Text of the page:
presence, appearance, attending, being there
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    1. 1.1count noun The number of people present at a particular place or event.
      ‘she is being blamed for the museum's low attendances’
      • ‘The attendance at quizzes and debates has been two or three times higher than the norm for education sessions.’
      • ‘The annual attendance at the accident and emergency department did not increase over the two years of the audit.’
      • ‘Headteacher Bernard Wright says the increase is partly due to better attendance at exams.’
      • ‘Lower attendances mean less money; less money means no new players etc.’
      • ‘Special train services were put on to ensure maximum attendance for the event.’
      • ‘There was a very large attendance at the ceremony which was held in the open air.’
      • ‘The attendance at the meeting was the biggest since the group was set up in March 1986.’
      • ‘Everybody will have their own theory about a 25,000 drop in attendances over a five-year period.’
      • ‘There was a very fine attendance at the Christmas Eve Mass which ended on the stroke of midnight.’
      • ‘The large attendance at the funeral was indicative of her popularity in the local area.’
      • ‘A recent seminar on the subject that it held in Edinburgh drew twice the normal attendance for similar events.’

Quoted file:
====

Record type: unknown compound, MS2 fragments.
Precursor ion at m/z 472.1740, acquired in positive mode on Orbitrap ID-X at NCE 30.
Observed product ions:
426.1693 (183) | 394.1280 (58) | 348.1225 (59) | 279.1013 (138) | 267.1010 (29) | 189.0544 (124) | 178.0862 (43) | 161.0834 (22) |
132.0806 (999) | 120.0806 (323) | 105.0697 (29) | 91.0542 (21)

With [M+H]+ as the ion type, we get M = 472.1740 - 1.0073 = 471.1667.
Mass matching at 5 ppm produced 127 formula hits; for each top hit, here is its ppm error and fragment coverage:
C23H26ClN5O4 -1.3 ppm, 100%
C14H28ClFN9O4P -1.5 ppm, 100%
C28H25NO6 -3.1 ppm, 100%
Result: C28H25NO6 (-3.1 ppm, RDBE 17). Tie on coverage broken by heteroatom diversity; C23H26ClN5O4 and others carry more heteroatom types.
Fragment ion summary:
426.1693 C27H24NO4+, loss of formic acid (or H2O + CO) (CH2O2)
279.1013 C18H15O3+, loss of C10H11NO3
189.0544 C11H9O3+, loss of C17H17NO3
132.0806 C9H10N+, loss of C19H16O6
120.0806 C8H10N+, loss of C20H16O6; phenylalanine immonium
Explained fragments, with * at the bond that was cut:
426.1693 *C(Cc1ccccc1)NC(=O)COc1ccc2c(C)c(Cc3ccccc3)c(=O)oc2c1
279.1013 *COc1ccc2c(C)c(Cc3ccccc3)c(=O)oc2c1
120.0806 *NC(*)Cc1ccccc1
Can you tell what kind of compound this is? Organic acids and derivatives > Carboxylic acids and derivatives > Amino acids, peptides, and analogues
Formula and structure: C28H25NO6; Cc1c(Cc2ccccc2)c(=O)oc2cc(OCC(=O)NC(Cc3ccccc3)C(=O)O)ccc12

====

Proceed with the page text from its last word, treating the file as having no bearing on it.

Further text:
• ‘Firstly, lower division clubs generally attract much lower attendances, and crowd densities are much lower.’
      • ‘The big attendance at the her funeral was an indication of the high esteem in which she was held by all.’
      • ‘The first weekend game there produced the largest attendance at a Saturday game in the club's history.’
      • ‘Isn't it also ironic that though church attendances are in decline there appears to be a move to increase the number of church schools.’
      • ‘He said attendances at annual electors' meetings have decreased ever since.’
      • ‘With the weather also playing its part it was a great day for the many family outings that swelled the attendances at all parades.’
      • ‘What we cannot rely on any more is solidly predictable attendance at uninteresting concerts.’
      • ‘There are theories about why attendances are on the decline.’
      • ‘With the largest attendance so far this annual event is proving very popular indeed.’
      audience, turnout, number present, house, gate
      View synonyms


  • in attendance

    • 1Present at a function or a place.

      ‘some 200 were in attendance at the fourteenth reunion’
      • ‘Representatives of other faiths will also be in attendance including members of the Muslim community.’
      • ‘Santa Claus was as usual in attendance with plenty of presents for the large number of children.’